"With government, it's like you keep moving up, and you stay and you stay with your old ideas that don't make sense, and they don't work," said Ainé Ardron-Doley, 34, a Philadelphia marketing manager.
Through their grass-roots revitalization efforts, Ainé and her sister Emaleigh persuaded Philadelphia Mayor Michael Nutter to move up the demolition of dilapidated houses in their neighborhood that have been abandoned for nearly 20 years.
"It's the politician's job to work for us, but it's also the citizens' job to work for ourselves and with government," said Emaleigh, 27, a public relations and marketing manager.
Philadelphia resident Leroi Simmons, an associate pastor at Enon Tabernacle Baptist Church, wants elected officials to make good on their campaign promises and work diligently to assist the working poor.
"What would satisfy me would be folks who are who they say they are," he says. "We have a lot of folks who are poor folks, who really need help, who really could use the political strength that we worked hard 20 or 30 years ago to build."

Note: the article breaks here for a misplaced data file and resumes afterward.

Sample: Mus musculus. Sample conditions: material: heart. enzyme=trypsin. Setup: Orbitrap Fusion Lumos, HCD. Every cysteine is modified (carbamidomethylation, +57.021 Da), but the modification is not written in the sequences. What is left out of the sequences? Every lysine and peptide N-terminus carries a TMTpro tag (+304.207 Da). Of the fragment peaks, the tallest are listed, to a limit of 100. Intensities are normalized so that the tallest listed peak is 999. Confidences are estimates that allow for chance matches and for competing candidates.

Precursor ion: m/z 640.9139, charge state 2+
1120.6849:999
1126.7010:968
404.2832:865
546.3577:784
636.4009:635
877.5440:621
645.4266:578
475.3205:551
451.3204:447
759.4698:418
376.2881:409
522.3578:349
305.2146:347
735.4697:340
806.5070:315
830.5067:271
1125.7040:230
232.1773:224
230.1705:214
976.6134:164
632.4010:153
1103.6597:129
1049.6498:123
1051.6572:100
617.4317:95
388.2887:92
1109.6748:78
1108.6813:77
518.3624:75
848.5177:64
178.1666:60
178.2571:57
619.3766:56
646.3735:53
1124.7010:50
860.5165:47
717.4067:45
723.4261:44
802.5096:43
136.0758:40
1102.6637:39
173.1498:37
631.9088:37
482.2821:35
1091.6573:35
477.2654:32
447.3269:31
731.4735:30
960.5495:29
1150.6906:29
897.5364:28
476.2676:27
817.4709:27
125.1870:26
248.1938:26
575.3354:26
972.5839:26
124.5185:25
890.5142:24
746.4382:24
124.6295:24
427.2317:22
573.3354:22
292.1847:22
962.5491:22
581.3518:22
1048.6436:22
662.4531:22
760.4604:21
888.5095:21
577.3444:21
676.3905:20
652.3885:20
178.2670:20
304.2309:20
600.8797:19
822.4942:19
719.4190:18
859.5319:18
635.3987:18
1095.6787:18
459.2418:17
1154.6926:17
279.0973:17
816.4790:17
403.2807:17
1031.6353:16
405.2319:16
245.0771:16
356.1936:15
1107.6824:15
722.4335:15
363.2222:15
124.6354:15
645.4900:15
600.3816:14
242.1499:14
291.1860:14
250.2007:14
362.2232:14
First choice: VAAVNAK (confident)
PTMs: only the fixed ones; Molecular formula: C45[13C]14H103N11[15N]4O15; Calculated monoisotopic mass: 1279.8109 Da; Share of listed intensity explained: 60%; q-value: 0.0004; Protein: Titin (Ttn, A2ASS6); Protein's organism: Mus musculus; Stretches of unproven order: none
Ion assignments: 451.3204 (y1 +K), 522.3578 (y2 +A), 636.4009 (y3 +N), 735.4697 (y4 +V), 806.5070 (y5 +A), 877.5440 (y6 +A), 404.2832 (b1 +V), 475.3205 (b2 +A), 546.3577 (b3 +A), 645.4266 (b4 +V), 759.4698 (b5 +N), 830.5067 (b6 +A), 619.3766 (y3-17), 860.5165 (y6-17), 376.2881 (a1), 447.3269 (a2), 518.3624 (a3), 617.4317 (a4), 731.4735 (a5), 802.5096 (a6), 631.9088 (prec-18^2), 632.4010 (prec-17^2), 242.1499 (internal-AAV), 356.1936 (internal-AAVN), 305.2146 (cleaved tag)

Ebony Baylis, 21, is flexing her grass-roots muscle as a member of Youth United for Change, a nonprofit organization dedicated to improving the quality of public education.
"Instead of cutting education and putting money into the police force and to military, they need to take the money from there and put in into out schools," she said. "Knowledge is power. We need knowledge. And without it, what are we gonna do?"
It's Friday and we're hours away from the weekend. You need something fun and funny. We could give you more on Casey Anthony, Newt Gingrich's campaign implosion or airstrikes in Libya. But today, take a break. Our inspiration is a dating video where a woman goes crazy for cats. Is it real or fake? You decide and watch these videos that defy the imagination.
It seems that every couple of months, sexy Russian spy Anna Chapman comes up with a new gig. Well, here we go again:
Chapman, by far the most famous member of the 10 Russian "sleeper" spies discovered and booted out of the United States last year, this month became editor of Venture Business News magazine, according to Bloomberg News.